The first discoveries in the neurology of reading were made at the end of the 19th century. Doctor Joseph Jules Déjerine played a key role in this. Through the case study of one of his patients, he was the first to suppose that certain regions of the brain specialise in reading. They transmit information on the visual identity of letters and words at the same time that the language areas are activated.

Recent advances in medical imaging helped scientists discover that the visual analysis of words takes place in the left occipito-temporal region. However, this is not the only area that comes into play in the act of reading. Once there is visual recognition of the words, other pieces of information must be recovered. They include the roots of the words and their meaning, their sound…

“The human brain is not programmed to be capable of reading. It was made to feel, speak, hear, look… But we were not genetically programmed to learn to read.” Stanislas Dehaene, Reading in the Brain

Distinct cortical regions are activated every time. The occipito-temporal region acts like a letter box. It then delivers the information to the appropriate cortical regions. The complexity of these operations is not yet completely understood by scientists, despite the progress that has been made in brain imaging.

One thing is certain: no matter what nationality the reader or what language they are reading, whether from right to left or from left to right, we all read using the same brain circuit (source: Hasson, Levy, Behrmann, Hendler & Malach, 2002).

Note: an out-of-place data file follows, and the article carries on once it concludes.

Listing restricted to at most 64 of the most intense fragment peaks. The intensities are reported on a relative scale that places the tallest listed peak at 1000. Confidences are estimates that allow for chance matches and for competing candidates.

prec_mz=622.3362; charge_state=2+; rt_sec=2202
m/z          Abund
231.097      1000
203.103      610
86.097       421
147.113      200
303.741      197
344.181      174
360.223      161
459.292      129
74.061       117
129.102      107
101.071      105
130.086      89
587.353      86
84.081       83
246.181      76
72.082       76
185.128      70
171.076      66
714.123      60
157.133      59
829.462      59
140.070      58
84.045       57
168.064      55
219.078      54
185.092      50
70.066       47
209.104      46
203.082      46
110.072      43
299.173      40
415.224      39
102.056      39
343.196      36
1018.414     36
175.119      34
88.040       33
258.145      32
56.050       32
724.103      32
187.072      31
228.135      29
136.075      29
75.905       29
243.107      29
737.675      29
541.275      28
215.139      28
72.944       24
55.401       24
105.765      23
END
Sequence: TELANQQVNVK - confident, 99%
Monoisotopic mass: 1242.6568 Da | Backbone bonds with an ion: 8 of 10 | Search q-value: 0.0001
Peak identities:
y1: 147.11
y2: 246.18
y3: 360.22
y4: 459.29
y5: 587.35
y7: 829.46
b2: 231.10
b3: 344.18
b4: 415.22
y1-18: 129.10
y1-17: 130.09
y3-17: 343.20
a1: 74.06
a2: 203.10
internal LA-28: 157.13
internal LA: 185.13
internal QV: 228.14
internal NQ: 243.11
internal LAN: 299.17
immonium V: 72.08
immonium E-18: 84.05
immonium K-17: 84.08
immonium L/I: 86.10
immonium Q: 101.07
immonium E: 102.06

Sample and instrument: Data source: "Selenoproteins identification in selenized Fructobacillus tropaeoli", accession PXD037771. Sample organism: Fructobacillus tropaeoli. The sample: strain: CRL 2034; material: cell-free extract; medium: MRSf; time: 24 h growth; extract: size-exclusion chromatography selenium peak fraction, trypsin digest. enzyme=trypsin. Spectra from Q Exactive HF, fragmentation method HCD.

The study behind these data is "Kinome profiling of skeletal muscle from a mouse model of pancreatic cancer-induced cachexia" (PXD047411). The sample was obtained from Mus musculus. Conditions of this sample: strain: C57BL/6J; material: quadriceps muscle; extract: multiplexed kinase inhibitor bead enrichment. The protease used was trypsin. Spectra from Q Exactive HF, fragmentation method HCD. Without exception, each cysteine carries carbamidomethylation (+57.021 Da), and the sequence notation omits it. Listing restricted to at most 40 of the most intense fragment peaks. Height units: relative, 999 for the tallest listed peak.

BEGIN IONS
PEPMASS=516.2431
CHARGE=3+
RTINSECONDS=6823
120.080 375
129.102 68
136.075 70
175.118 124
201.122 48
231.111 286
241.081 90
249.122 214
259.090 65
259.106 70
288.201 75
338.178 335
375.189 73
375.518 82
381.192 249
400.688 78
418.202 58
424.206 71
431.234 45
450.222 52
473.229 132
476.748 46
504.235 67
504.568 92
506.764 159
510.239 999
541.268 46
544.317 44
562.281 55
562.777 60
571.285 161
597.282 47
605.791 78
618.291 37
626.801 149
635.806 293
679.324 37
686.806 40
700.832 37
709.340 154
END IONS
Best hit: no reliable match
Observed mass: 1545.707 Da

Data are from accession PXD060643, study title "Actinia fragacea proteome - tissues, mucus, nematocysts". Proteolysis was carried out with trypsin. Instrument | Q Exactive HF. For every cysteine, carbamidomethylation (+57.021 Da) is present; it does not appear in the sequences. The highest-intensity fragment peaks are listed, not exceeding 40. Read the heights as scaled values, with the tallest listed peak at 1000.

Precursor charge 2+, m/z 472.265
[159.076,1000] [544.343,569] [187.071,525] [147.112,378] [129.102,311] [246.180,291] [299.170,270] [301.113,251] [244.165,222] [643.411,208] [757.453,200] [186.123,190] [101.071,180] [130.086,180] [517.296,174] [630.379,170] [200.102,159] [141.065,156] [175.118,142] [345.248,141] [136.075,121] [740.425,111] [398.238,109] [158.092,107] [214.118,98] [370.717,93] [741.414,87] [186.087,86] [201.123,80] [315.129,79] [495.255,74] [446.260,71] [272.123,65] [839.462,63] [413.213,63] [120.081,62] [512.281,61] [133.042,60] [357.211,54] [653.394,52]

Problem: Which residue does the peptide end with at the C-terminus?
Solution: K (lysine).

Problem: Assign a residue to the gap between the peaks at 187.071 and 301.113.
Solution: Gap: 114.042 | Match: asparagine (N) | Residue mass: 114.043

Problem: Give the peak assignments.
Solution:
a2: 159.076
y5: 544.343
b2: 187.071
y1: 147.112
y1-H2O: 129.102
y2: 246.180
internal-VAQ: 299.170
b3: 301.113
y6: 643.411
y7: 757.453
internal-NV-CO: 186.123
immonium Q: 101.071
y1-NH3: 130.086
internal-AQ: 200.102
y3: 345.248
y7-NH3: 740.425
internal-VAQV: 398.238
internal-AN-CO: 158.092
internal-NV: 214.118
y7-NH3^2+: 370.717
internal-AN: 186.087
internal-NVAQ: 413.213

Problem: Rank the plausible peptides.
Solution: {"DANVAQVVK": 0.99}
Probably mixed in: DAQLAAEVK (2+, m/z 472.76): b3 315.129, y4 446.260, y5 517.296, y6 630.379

Each of the two brain hemispheres plays a role in recognising words and faces. However, the left side of our brain is most active during reading. The right sight plays a greater role in recognising faces.

Stanislas Dehaene goes on to wonder about the way in which our primal brain could anticipate reading. It even devoted an entire area of the brain to this.

What is clear is that the invention of writing, and therefore reading, was too recent for our brain to have time to evolve. Now we are going to see that some functions of regions of the brain have been redeployed to permit the act of reading.

Reading in the brain


We call on the neurons of vision in order to read. In Reading in the Brain, Stanislas Dehaene compares how the human brain works with that of the primates. This is in line with Darwin’s hypothesis, according to which the study of chimpanzees can offer insight into how humans function.

His conclusions are astonishing. It turns out that we can recognise written words thanks to an area of the brain that has always been specialised in visual identification of objects.

This area has been subject to “neuronal recycling”. Brain functions that were formerly used for other means are what allow us to read today. Also, some of our neurons are specialised in the recognition of a single object, seen from different viewpoints (from in front, from the side, magnified, reduced, in italics, etc.).